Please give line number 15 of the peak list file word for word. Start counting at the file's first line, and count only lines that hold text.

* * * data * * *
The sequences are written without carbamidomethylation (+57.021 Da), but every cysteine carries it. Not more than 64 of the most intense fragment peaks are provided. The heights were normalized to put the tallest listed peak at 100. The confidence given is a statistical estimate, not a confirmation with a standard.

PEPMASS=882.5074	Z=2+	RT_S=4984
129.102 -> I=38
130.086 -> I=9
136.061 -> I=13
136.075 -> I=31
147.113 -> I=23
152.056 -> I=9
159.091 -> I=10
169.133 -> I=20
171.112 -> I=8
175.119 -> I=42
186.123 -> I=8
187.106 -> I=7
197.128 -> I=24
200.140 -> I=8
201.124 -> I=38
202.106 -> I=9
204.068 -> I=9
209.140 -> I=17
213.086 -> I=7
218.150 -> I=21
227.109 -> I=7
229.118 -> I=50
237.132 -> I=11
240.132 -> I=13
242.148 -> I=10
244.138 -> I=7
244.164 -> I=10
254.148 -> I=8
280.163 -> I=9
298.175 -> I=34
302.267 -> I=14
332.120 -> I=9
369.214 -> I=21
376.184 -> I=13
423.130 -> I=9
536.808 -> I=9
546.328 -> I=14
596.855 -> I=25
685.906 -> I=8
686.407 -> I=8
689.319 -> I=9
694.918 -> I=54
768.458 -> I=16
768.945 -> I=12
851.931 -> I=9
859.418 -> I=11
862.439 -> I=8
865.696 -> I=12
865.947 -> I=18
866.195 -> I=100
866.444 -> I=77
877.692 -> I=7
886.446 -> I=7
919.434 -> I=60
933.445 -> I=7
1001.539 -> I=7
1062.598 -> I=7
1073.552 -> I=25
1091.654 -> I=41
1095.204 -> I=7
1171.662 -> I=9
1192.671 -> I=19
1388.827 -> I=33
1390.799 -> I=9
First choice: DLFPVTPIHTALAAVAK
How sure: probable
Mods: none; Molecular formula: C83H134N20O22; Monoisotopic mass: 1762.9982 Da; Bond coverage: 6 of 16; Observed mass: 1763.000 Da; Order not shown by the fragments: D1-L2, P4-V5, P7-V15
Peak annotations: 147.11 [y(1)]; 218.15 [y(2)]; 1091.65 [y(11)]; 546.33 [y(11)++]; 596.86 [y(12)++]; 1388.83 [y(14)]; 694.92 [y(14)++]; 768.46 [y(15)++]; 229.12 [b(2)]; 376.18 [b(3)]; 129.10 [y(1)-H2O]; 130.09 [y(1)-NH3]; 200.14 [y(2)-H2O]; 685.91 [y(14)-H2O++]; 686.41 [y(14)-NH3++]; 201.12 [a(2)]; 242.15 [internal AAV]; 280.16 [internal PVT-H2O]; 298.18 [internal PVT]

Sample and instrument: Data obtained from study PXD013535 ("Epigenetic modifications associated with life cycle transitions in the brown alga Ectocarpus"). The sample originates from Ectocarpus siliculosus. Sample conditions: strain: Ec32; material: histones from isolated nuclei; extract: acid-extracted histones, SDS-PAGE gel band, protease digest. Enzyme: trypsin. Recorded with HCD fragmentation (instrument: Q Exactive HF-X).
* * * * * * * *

197.128 -> I=24